Braden and Jordan McInnes

Braden and Jordan McInnes are young farmers in Tennessee Colony on land that has not grown row crops for 50 to 60 years.

Braden and Jordan McInnes of Tennessee Colony stand out in their field.

As thousands of U.S. family farms close each year, the young couple is fighting for the future of agriculture by not only successfully operating their own farm, but also leading efforts to strengthen the industry through lobbying, teaching, and mentoring.

For their efforts, Braden and Jordan have been named finalists in Texas Farm Bureau’s 2019 Young Farmer & Rancher contest at the state convention Friday and Saturday.

The young farmers are one of three couples, ages 18-35, nominated as finalists for an award that recognizes hard work and dedication to agriculture. Winners of this year’s contest will receive a pickup truck and $5,000; runners-up will each receive $500.

Other finalists in the Texas YF&R contest are Matt and Jessica Hanslik of Halletsville, and Jesse and Karri Wieners of Groom. The winning couple will represent Texas at the American Farm Bureau Federation’s annual competition in Austin in January.

At 25, Braden and Jordan have already acquired 4,500 acres in Anderson, Henderson, Navarro, and Kaufman counties, primarily on land along the Trinity River Basin. Such large operations are not common in East Texas, where landowners have traded farming for ranching and timber production.

Starting at 15 with less than 300 acres, Braden took a government loan for young farmers and began growing crops on land in Tennessee Colony that had not been turned for 50 years. Favorable rates on loans helped him expand.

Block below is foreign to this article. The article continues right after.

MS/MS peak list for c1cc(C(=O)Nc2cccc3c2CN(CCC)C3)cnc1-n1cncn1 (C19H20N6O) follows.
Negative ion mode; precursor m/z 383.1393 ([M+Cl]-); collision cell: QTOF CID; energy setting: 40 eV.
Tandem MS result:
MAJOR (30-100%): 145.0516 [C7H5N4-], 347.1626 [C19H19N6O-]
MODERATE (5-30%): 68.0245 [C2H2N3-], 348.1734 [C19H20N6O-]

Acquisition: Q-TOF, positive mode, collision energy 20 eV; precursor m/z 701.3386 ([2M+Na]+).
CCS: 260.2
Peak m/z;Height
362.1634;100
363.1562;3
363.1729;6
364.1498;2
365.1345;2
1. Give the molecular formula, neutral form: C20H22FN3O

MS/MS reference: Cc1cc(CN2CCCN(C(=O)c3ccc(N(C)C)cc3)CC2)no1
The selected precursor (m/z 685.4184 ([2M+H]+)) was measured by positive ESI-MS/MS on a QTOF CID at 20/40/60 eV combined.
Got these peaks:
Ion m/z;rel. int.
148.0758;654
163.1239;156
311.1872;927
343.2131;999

Ted Britton, president of Anderson County Farm Bureau, said the McInnes’ farm is near the size of farms by the Red River, or those in West Texas, where Braden completed an agriculture degree at West Texas A&M University in Canyon.

With droughts in 2018 and 2019 and a growing feral hog problem, Braden hasn't always turned a profit, but that hasn't slowed him down. On the first morning in December, he was plowing fields to prepare for the spring growing season.

Corn is the McInnes’ primary crop, sold as chicken feed to Sanderson Farms and Lone Star Feed in Nacogdoches, but also as deer corn to local feed stores. The couple supply about 10 percent of the chicken feed needed in the East Texas; the rest comes on trains from Midwest farms.

Braden and Jordan also farm wheat, cotton, grain sorghum, soybeans, oats, and hay, as well as raise cattle and provide commercial spray applicator services and commercial trucking.

Their advocacy for agriculture, however, doesn't end with farming.

As a Farm Bureau member, Braden has lobbied for farmers’ causes in Austin; he serves on the Anderson County Farm Bureau Board of Directors. 

Jordan teaches agriculture classes at Elkhart High School: Animal science, livestock production, and floral design. She also helps students with FFA projects, such as showing animals at livestock shows and career development and leadership events.

After participating in the statewide YF&R board, Jordan and Braden pushed to create the first county chapter. The couple has put on social events and shared their knowledge of agriculture by inviting youth to their farm for local field days.

Britton said the McInnes' provide a much-needed “voice for agriculture.”

“There’s a big disconnect between people in cities and farms,” said Jordan, a graduate of Plano East High School and Stephen F. Austin University.  

Jordan owned horses and competed in English-saddle riding. Later, she competed in horse judging and radio events with FFA. She gained a greater appreciation for agriculture in college, and developed a passion for teaching it to others.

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